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Shepherd Hill, the site of junction 40, near Ossett, has been a landmark on routeways for the best part of two millenia, and probably longer than that.
Roman RoadThe Roman Road between Doncaster and Manchester, via Wakefield and Dewsbury, is believed to have crossed the line of the M1 here. The place names 'caster' and 'chester' mean 'a city or walled town, originally one that had been a Roman station' and are derived from the Latin castra.
As long ago as 1453 the area to the west was known as Streetside. The same road passed through Streethouse to the east of Wakefield. The Anglo Saxon straet referred to a straight Roman Road.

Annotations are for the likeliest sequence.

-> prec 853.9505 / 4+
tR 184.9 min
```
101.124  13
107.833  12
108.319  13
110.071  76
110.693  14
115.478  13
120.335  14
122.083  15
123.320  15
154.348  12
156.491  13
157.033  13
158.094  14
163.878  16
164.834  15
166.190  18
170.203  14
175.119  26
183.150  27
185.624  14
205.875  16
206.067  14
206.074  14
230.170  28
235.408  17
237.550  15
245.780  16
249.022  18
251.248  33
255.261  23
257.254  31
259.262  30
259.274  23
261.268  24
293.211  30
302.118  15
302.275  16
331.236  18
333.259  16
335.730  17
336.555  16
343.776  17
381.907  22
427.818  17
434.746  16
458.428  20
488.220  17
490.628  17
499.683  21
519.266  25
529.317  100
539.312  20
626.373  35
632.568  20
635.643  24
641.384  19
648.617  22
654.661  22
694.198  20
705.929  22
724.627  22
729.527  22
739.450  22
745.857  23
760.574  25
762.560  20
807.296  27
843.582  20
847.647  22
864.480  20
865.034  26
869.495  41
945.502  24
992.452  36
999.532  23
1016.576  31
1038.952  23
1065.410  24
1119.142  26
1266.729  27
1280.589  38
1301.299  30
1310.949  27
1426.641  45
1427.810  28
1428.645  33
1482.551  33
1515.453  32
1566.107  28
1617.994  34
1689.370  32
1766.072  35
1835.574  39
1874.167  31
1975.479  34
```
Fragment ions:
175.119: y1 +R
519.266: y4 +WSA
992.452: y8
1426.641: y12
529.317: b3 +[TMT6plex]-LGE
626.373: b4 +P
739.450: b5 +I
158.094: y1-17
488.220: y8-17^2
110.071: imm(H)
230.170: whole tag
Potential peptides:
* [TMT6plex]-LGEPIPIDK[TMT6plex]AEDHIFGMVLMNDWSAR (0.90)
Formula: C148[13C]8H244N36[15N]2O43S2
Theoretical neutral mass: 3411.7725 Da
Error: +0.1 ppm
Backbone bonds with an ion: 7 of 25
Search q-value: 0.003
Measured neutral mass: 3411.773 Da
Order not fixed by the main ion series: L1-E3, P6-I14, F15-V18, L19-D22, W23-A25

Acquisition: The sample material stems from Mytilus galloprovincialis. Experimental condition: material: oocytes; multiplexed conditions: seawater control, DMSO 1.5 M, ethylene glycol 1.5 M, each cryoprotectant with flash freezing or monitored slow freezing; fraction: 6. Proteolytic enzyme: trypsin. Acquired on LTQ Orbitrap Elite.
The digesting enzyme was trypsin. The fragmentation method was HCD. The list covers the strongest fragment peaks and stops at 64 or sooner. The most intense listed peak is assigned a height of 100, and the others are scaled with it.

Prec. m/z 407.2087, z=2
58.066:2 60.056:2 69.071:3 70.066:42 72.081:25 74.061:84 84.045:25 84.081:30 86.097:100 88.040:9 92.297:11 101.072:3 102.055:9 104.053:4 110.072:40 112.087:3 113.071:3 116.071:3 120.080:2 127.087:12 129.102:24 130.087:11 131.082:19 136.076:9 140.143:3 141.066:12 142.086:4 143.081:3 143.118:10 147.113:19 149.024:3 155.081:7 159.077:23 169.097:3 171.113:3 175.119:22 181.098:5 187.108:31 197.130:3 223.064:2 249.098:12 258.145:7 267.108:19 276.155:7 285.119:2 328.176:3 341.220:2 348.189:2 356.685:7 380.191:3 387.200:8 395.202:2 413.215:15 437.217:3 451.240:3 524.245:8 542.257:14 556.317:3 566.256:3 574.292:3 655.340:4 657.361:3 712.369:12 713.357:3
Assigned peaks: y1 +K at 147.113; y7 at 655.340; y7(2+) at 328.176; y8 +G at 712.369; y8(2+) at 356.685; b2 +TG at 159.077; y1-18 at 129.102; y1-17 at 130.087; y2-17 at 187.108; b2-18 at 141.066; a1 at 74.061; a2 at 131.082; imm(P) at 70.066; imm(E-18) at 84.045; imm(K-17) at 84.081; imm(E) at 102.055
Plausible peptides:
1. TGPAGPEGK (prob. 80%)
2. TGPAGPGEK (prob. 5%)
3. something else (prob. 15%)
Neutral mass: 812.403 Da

No trace of the Roman road came to light during the construction of the motorway.
Wakefield and Halifax TurnpikeThe A638 Wakefield to Dewsbury Road, formed part of the Wakefield-Halifax turnpike, approved by Act of Parliament in 1740. Blind Jack of Knaresborough (1717-1810) was the surveyor for parts of the road. The last toll bars at Ossett and Dewsbury were removed on 14th May 1866.
Great Northern RailwayThe Wakefield, Batley and Ossett Branch came through a cutting here which is still visible as a dip in the motorway embankment just north east of junction 40. The line was axed a few years before the motorway was built.
'In 1796, Robert Smithson of Low Laithes took a lease of a coal field higher up the valley and in 1798 he and his Wakefield partner opened that colliery and a railway connecting it with the Calder and Hebble Navigation at Thornes Wharfe, Wakefield. The railway was horse powered and was of L-section rails on stone block sleepers.'
A rival colliery company used oxen to pull the wagons along a tramway that ran parallel to this line, an west to east route in the valley to the north of Shepherd Hill.